We in the G35 cell continued to develop the multi-domain effects model in order to fully understand the problem and the intent of fighting across the multiple domains. We needed to understand what the problem was in order to develop a solution. The broad range of problems present in multi-domain operations likely require warfighters to adapt the way they fight. We developed a visual model, dubbed Effects-Centric Warfare, to frame the problem and which is presented below in figure 1.

There are some elements in this model which require explanation. Central to the whole model is the contested space. This can either be physical terrain or can be something a little more esoteric. For example, the US and China are currently engaged in a contest for cyber dominance, while Israel and Palestine are currently engaged in a contest for international opinion.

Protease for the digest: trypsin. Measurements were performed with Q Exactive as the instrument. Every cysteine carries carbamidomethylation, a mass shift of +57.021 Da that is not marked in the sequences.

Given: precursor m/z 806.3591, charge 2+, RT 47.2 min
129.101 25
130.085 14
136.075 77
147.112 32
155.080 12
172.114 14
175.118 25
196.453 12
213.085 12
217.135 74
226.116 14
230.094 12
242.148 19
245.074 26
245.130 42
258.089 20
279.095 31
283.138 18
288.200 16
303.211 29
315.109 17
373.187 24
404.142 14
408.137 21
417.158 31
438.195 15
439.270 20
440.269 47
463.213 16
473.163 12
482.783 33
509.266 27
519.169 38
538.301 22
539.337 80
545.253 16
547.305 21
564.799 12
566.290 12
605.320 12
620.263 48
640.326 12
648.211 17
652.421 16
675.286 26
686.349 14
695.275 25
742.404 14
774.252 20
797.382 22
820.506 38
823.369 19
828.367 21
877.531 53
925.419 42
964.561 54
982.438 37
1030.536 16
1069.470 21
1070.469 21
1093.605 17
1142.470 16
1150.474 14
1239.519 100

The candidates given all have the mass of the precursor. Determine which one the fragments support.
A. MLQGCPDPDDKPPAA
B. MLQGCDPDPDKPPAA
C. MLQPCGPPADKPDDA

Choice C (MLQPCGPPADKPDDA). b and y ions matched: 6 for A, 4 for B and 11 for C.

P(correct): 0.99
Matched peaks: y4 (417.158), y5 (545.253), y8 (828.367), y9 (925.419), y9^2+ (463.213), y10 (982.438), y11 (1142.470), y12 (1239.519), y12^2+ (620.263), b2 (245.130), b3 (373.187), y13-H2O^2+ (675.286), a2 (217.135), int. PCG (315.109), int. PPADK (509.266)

There are an undefined number of overlapping domains which can be used to generate effects. Obvious domains include land, air, sea, space, and cyber. However, information (including traditional news and social media), the human & cultural domains, the electromagnetic spectrum, and espionage are all domains which can produce effects. These domains operate from the tactical level all the way through to the strategic and political levels and can be interacted with in the contested space early to shape conditions or can be engaged directly to achieve an outcome. Cross-domain perception, decision-making, and action can all be accelerated to the point where these functions occur almost simultaneously: a convergence of effects. The domains can also be used to generate quantitative (directly measurable with numbers) or qualitative (attributes, characteristics, or properties which cannot be directly measured) effects. The effects generated by these domains can be both kinetic and non-kinetic.